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US envoy meets Suu Kyi, Ends visit upset at junta pre-poll conduct

Originally appeared in Mizzima

May 10, 2010

US envoy Kurt Campbell met detained pro-democracy leader Aung San Suu Kyi for an hour at a state guest house in Rangoon today, following talks with her colleagues from the National League for Democracy.

The junta has held Nobel Peace laureate Aung San Suu Kyi in detention, or under house arrest in her lakeside home, for at least 14 of the last 20 years.

The US assistant secretary of state for East Asian and Pacific affairs arrived in Naypyidaw yesterday during his second visit to Burma, and went to the Seinleikanthar government guest house this afternoon to meet Ms. Suu Kyi. “The meeting started at 3 p.m.”, a local editor said.

Although journalists from the US embassy were invited, local journalists were denied entry to the guest house.

Mr Campbell had earlier today met 10 members of the National League for Democracy’s (NLD) central executive committee in Rangoon.

“He reviewed Burma’s political situation that no improvement was seen and said he felt disappointed … We told him that we didn’t re-register our party,” NLD spokesman and former political prisoner Ohn Kyaing said. “We told him that we would try to achieve our political ambitions by doing social work.”

NLD chairman Tin Oo, Win Tin, Nyan Win, Myint Wai, Soe Myint, Than Tun, Hla Phay, Han Thar Myint, May Win Myint, and Ohn Kyaing attended the meeting at the home of the US American ambassador in Rangoon. 6.5 miles region].

The US embassy in Rangoon late today released a two-page statement from Mr Campbell summing up the two-day visit. “Our strategic goal for Burma remains unchanged: we wish to see a more prosperous, democratic Burma that lives in peace with its people and with its neighbours,” he said, after outlining how the Obama administration had arrived at its policy of engagement with the junta.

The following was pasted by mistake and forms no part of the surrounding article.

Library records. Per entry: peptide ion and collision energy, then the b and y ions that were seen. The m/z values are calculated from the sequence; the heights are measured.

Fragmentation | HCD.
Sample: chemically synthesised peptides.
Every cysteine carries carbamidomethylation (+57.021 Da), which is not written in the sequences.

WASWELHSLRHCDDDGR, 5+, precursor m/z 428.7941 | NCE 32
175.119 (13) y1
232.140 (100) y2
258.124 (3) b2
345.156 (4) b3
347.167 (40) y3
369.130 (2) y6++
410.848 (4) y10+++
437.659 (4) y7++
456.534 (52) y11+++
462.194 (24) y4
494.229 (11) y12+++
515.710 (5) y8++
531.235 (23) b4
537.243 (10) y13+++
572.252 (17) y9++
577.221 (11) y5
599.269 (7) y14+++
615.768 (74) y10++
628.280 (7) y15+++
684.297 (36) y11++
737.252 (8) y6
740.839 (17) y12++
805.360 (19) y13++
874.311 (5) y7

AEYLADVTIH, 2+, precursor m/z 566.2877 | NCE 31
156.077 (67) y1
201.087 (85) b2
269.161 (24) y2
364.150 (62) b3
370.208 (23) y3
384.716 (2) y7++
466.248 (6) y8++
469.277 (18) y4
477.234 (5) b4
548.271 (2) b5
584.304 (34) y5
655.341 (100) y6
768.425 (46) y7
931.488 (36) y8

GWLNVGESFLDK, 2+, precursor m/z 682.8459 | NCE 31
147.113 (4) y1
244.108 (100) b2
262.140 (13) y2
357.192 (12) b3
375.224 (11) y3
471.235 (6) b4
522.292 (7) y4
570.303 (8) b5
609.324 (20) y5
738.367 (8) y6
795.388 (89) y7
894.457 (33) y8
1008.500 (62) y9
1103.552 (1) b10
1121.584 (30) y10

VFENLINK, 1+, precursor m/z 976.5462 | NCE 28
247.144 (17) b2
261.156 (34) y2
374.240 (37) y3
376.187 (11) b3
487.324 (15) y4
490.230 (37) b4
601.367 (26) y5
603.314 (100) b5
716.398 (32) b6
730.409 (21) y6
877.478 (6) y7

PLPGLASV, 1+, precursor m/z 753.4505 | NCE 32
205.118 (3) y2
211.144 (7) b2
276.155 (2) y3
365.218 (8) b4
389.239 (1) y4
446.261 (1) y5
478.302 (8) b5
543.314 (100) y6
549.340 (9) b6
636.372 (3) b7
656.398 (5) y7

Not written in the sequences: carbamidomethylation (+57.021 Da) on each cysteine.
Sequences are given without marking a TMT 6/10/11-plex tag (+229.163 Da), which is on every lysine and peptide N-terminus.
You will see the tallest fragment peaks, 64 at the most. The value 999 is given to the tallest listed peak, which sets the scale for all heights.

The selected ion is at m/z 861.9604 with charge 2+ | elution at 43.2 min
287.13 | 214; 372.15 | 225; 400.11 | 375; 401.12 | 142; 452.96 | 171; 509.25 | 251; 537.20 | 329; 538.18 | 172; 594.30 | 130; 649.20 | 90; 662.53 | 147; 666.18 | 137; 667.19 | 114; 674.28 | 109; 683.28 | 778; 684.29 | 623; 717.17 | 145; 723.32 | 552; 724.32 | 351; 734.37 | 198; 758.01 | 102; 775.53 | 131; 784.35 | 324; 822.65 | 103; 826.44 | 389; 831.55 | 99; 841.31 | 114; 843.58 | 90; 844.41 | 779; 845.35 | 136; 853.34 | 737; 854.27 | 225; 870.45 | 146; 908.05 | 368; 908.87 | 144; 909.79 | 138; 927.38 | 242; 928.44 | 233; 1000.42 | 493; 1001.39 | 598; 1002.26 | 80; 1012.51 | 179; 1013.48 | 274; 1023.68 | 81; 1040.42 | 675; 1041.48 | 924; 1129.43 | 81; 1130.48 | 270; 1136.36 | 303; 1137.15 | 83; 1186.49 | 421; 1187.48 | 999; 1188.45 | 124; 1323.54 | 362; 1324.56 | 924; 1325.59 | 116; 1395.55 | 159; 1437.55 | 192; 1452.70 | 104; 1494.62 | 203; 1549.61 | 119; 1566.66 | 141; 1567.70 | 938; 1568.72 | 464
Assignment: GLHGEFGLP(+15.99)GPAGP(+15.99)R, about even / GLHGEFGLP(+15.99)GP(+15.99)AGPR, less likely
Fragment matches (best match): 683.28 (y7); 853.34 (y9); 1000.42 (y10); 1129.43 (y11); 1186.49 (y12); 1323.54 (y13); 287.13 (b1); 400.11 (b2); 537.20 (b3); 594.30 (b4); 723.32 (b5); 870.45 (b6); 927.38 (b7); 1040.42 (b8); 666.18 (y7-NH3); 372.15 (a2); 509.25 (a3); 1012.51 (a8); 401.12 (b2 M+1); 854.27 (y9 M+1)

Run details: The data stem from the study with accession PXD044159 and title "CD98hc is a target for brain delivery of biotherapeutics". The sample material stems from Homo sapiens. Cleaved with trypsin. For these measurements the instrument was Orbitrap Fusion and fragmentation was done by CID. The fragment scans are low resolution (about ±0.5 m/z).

“The key objective of my trip was to underscore the purposes and principles of our engagement, and to lay out the reasons for our profound disappointment in what he have witnessed to date,” the envoy said.

He said during talks with junta leaders the US had outlined a proposal for credible dialogue among all stakeholders in Burma that would allow all sides to enter such a discussion with dignity.

“Unfortunately, the regime has chosen to move ahead – without consultation from key stakeholders – towards elections planned for this year,” Mr Campbell said.

As a result, he said: “What we have seen to date leads us to believe that these elections will lack international legitimacy. We urge the regime to take immediate steps to open the process in the time remaining before the elections.”

He also called for greater respect for human rights and the release of political prisoners. “The regime has detained many of Burma’s brightest and most patriotic citizens … dispersing them to remote locations throughout the country where the generals hope they will be forgotten. They are not,” Mr Campbell said.

Violence against ethnic minorities was also criticised. “The regime has ratcheted up the pressure on Burma’s ethnic group’s in preparation for this year’s elections, forcing countless innocent civilians to flee,” he said, warning the junta in a seeming reference to, among other issues such as the rights of the states’ seeking independence, its Border Guard Force. “Burma cannot move forward while the government itself persists in launching attacks against its own people to force compliance with a proposal its ethnic groups cannot accept.”

The very stability the junta was seeking would continue to elude it until a peaceful solution could be found through dialogue with the groups, the US envoy said.

Nevertheless he praised the resolve of ethnic and opposition groups who sought a stake in the country’s future.

He expressed being inspired by Aung San Suu Kyi and fellow NLD members for her “perseverance and commitment to the cause of a more just and benevolent Burma” and their struggle “for more than two decades to improve the lives of the Burmese people”.

He said of the NLD: “Although having been denied a legal framework in which to operate by the regime’s own flawed rules, its leadership remains committed to working on behalf of and for the Burmese people.”

Mr Campbell further offered a clear statement of further American support.

“The United States will continue to stand behind all those working to support Burma’s people, including the National League for Democracy, however it may constitute itself in future,” he said in the statement on Rangoon US embassy stationery.

Of the junta’s treatment of Ms. Suu Kyi he added: “it is simple tragic that Burma’s generals have rebuffed her countless appeals to work together to find a peaceable solution for a more prosperous future.”

Mr. Campbell arrived in Burma yesterday and met Foreign Affairs Minister Nyan Win, Information Minister Kyaw San, and Science and Technology Minister U Thaung in the isolated capital, Naypyidaw

According to provisions of the Political Parties Registration Law, the NLD party was dissolved on May 6, but, the junta have not declared that it was cancelled.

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This post is in: 2010 Elections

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